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Single-step Marker Switching in Schizosaccharomyces pombe Using a Lithium Acetate Transformation Protocol   

Edited by
Yanjie Li
Reviewed by
Anonymous reviewer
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Original research article

A brief version of this protocol appeared in:
Yeast
Dec 2015

Abstract

The ability to utilize different selectable markers for tagging or mutating multiple genes in Schizosaccharomyces pombe is hampered by the historical use of only two selectable markers, ura4+ and kanMX6; the latter conferring resistance to the antibiotic G418 (geneticin). More markers have been described recently, but introducing these into yeast cells often requires strain construction from scratch. To overcome this problem we and other groups have created transformation cassettes with flanking homologies to ura4+ and kanMX6 which enable an efficient and time-saving way to exchange markers in existing mutated or tagged fission yeast strains.

Here, we present a protocol for single-step marker switching by lithium acetate transformation in fission yeast, Schizosaccharomyces pombe. In the following we describe how to swap the ura4+ marker to a kanMX6, natMX4, or hphMX4 marker, which provide resistance against the antibiotics G418, nourseothricin (clonNAT) or hygromycin B, respectively. We also detail how to exchange any of the MX markers for nutritional markers, such as arg3+, his3+, leu1+ and ura4+.

Keywords: Schizosaccharomyces pombe, Selectable marker, Marker switch, Li-Acetate transformation, Gene tagging, Gene deletion, Genetic manipulation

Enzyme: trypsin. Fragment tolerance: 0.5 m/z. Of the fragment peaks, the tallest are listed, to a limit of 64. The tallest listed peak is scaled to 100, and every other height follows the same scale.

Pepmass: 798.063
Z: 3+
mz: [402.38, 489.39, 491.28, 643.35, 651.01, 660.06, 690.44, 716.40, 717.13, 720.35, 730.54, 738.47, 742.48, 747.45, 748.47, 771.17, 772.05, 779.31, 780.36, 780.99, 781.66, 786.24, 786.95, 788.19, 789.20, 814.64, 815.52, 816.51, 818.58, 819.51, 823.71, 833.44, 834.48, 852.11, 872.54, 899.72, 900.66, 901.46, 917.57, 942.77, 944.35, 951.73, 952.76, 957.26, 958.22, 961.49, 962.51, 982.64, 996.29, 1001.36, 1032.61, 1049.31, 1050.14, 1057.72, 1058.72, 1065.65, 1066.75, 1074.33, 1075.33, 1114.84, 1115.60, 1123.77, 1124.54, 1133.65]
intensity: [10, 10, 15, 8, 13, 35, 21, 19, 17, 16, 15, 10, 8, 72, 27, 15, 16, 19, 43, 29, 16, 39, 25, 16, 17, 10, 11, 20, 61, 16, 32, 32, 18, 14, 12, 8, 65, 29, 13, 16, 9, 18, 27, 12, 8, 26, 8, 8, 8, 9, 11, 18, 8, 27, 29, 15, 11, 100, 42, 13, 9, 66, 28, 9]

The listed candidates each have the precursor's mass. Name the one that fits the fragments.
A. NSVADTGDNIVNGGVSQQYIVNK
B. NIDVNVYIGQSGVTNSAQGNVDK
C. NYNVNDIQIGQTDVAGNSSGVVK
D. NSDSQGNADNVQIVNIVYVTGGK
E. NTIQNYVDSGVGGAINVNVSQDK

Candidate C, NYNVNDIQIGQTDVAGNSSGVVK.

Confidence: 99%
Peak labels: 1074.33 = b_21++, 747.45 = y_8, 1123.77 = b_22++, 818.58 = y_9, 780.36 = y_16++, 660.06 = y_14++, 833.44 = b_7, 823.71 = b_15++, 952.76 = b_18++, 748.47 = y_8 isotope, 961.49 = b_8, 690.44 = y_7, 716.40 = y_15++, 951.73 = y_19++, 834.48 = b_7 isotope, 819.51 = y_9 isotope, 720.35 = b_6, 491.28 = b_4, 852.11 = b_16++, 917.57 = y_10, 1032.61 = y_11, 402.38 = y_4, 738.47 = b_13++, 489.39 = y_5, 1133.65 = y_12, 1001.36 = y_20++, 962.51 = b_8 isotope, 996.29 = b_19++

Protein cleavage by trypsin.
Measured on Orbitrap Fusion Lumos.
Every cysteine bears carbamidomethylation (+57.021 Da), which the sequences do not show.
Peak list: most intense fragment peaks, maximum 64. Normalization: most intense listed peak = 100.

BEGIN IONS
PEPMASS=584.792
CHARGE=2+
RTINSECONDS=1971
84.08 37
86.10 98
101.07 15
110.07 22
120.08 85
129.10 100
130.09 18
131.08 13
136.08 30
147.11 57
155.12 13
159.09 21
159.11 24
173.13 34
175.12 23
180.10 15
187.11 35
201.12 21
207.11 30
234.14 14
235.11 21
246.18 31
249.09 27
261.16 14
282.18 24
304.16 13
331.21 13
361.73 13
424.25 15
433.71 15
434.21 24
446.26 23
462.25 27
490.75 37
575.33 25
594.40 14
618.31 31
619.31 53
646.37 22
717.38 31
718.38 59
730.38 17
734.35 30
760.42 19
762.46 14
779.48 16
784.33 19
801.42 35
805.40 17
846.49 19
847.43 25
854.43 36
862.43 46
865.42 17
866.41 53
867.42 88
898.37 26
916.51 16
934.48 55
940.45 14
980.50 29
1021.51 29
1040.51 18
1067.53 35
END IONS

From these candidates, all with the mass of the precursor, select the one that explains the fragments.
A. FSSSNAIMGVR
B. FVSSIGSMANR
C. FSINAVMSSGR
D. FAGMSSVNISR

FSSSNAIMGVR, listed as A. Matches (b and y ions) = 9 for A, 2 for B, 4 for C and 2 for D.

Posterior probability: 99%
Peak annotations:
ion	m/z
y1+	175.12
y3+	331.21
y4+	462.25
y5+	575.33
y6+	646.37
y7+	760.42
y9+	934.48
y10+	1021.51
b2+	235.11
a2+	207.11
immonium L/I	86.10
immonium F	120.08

Background

This single-step marker swap protocol for Schizosaccharomyces pombe allows for any tagged or mutated gene marked with an MX-type antibiotic marker to be swapped for a nutritional marker (cassettes containing the arg3+, his3+, leu1+, and ura4+ have been constructed) and to exchange genetic ura4+-markers for any MX-type antibiotic resistance marker (kanMX, natMX, and hphMX constructs have been tested for this study) (Lorenz et al., 2015a). Previously, this kind of approach was only feasible for MX-type antibiotic resistance markers (Sato et al., 2005; Hentges et al., 2005). Exchanging antibiotic resistance markers for each other already represented a basic set of useful genetic tools, the ura4+-to-MX as well as the arg3MX4, his3MX4, leu1MX4, and ura4MX4 marker swap cassettes expand this genetic toolbox for tagging and mutating genes in fission yeast (Lorenz et al., 2015a). The lithium acetate transformation protocol itself was described previously (Keeney and Boeke, 1994) and recently suggested modifications (http://listserver.ebi.ac.uk/pipermail/pombelist/2014/004012.html) were incorporated to provide a highly efficient procedure. Streamlining Schizosaccharomyces pombe strain construction in this way is time-saving and, therefore, will prove useful for fission yeast researchers.

Copyright: © 2016 The Authors; exclusive licensee Bio-protocol LLC.
How to cite: Brown, S. D. and Lorenz, A. (2016). Single-step Marker Switching in Schizosaccharomyces pombe Using a Lithium Acetate Transformation Protocol. Bio-protocol 6(24): e2075. DOI: 10.21769/BioProtoc.2075.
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